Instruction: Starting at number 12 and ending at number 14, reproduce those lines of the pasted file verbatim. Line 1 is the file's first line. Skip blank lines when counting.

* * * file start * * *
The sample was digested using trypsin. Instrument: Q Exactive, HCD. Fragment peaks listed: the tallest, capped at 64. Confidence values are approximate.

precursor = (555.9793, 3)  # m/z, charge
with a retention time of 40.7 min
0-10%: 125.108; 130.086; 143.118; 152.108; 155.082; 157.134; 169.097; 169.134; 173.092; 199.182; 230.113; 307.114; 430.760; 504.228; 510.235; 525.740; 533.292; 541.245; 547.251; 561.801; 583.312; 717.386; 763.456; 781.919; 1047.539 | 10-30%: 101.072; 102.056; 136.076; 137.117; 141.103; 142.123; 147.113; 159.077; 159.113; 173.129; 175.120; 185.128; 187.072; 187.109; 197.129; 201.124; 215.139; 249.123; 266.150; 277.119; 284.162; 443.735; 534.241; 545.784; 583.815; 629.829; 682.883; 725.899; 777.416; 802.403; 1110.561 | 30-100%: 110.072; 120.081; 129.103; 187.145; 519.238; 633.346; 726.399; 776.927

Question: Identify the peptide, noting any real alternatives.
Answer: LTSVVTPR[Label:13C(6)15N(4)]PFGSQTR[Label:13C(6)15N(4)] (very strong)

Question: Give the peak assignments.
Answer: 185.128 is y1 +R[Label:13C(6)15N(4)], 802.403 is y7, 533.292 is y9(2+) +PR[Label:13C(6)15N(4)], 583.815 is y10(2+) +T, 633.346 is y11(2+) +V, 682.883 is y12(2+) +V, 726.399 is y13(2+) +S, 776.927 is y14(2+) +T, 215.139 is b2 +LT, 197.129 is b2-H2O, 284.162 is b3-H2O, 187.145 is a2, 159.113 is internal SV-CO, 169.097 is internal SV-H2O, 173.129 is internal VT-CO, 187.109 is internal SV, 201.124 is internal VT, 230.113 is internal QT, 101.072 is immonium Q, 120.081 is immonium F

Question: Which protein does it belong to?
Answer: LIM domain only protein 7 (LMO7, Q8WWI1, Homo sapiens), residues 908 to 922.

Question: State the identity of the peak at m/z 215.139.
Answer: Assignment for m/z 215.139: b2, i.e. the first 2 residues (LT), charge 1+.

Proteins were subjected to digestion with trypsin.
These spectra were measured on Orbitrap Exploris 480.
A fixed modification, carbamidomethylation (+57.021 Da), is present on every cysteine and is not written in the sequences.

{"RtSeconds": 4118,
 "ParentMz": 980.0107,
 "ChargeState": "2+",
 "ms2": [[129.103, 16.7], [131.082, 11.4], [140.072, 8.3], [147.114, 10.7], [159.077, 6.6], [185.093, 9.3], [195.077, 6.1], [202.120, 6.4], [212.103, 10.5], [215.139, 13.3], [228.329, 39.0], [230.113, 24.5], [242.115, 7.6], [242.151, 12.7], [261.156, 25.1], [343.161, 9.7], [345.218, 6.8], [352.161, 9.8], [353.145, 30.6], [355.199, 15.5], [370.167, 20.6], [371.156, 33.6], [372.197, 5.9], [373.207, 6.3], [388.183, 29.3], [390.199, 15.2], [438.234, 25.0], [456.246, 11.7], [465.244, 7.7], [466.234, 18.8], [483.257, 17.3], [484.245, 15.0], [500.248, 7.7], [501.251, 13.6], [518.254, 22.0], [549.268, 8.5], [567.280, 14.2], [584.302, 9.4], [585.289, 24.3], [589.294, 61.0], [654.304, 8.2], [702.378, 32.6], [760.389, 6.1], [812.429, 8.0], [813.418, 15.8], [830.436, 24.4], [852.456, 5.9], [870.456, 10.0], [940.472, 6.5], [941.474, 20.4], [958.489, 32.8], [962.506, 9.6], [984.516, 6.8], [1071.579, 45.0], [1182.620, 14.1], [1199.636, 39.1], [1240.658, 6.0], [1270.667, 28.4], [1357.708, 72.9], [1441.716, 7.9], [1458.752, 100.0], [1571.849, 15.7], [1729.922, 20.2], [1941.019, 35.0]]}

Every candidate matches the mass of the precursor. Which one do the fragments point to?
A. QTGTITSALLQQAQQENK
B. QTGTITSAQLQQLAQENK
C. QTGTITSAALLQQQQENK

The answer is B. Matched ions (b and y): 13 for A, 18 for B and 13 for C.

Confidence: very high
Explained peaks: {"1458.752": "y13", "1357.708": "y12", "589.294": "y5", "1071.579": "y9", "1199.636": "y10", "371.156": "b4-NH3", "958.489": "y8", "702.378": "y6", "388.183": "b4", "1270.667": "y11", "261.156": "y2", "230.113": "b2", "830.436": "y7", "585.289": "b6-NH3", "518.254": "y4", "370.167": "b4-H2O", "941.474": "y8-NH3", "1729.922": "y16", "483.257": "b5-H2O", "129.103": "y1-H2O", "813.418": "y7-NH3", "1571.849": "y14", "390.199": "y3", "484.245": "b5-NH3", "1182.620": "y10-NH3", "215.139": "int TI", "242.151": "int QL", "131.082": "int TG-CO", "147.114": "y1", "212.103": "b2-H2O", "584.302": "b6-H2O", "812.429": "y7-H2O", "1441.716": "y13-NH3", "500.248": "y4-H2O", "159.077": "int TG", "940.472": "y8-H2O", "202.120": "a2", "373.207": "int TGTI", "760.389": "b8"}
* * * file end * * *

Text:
Answer: Assignment for m/z 215.139: b2, i.e. the first 2 residues (LT), charge 1+.

Proteins were subjected to digestion with trypsin.
These spectra were measured on Orbitrap Exploris 480.